If there’s one certainty in the constantly evolving automotive sphere it’s that any #Porsche wearing an RS badge will cause a riot at its unveiling. At this year’s Geneva Motor Show that’s exactly what the #991 GT3 RS did. And as I stood amongst row upon row of excited journos gathered from around the world prior to the covers being whipped off Andreas Preuninger’s latest road-going track car, that stir was tangible. In fact, I think the guy stood in front of me might have been in need of urgent medical attention. The car did not disappoint.

    By now you’ll have all seen the stats: a 4.0-litre version of Porsche’s latest #DFI engine producing 500hp; 460Nm of torque (around 339lb ft); 0-62 in 3.3 seconds; a top speed of 192mph; a body constructed from aluminium, carbon fibre and magnesium weighing ten kilograms less than the GT3 (at 1420kg); a staggeringly quick (borderline insane) Nordschleife lap time of 7mins, 20secs (faster than a Carrera GT); and a devastatingly aggressive aero-led aesthetic that will turn your mother-in-law to stone at ten paces. It’s all yours for £131,296, if there are any of the first UK allocation still available that is…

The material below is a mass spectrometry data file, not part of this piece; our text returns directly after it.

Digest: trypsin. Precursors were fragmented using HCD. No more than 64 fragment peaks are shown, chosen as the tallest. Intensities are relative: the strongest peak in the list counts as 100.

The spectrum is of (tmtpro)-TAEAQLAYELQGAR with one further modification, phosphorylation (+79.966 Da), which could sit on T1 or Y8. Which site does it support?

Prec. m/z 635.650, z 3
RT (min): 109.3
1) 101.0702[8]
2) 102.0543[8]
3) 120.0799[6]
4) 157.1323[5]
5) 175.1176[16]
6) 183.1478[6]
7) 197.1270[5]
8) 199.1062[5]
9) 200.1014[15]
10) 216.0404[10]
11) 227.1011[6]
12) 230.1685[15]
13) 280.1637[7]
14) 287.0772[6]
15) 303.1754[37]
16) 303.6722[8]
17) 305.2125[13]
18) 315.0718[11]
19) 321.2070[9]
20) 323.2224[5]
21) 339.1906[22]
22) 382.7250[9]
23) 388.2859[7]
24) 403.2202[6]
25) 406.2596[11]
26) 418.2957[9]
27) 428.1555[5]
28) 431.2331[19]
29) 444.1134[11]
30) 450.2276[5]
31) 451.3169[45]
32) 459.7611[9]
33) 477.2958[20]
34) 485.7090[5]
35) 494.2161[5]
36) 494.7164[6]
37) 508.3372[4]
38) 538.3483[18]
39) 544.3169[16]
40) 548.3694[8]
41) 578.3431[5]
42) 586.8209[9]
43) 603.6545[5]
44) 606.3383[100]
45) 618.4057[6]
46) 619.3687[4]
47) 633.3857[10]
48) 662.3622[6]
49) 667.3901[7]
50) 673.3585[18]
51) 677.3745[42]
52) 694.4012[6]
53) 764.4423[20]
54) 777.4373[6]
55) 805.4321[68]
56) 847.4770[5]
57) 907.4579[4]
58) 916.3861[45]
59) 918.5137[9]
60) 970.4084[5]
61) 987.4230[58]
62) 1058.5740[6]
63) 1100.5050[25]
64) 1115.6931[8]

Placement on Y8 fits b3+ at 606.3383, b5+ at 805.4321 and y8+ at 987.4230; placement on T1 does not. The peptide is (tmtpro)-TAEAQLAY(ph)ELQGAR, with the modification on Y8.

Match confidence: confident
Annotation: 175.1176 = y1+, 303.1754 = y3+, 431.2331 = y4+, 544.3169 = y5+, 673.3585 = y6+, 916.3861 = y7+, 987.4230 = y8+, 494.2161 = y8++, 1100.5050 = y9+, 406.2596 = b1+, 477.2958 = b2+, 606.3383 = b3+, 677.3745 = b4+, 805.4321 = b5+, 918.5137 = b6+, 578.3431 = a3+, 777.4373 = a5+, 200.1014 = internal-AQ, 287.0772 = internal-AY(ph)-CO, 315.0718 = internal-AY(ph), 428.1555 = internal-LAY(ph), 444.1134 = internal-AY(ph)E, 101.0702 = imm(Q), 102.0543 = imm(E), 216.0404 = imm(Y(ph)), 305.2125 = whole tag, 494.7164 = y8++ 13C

But as with any RennSport model to emerge through the doors at Weissach, the facts and figures don’t tell the 991 GT3 RS’s full story. Someone who does summerise the passion and importance of this car, though, is its creator – Andreas Preuninger. Fortunately he was on hand in Switzerland to talk us around it…

    PREUNINGER ON ENGINES: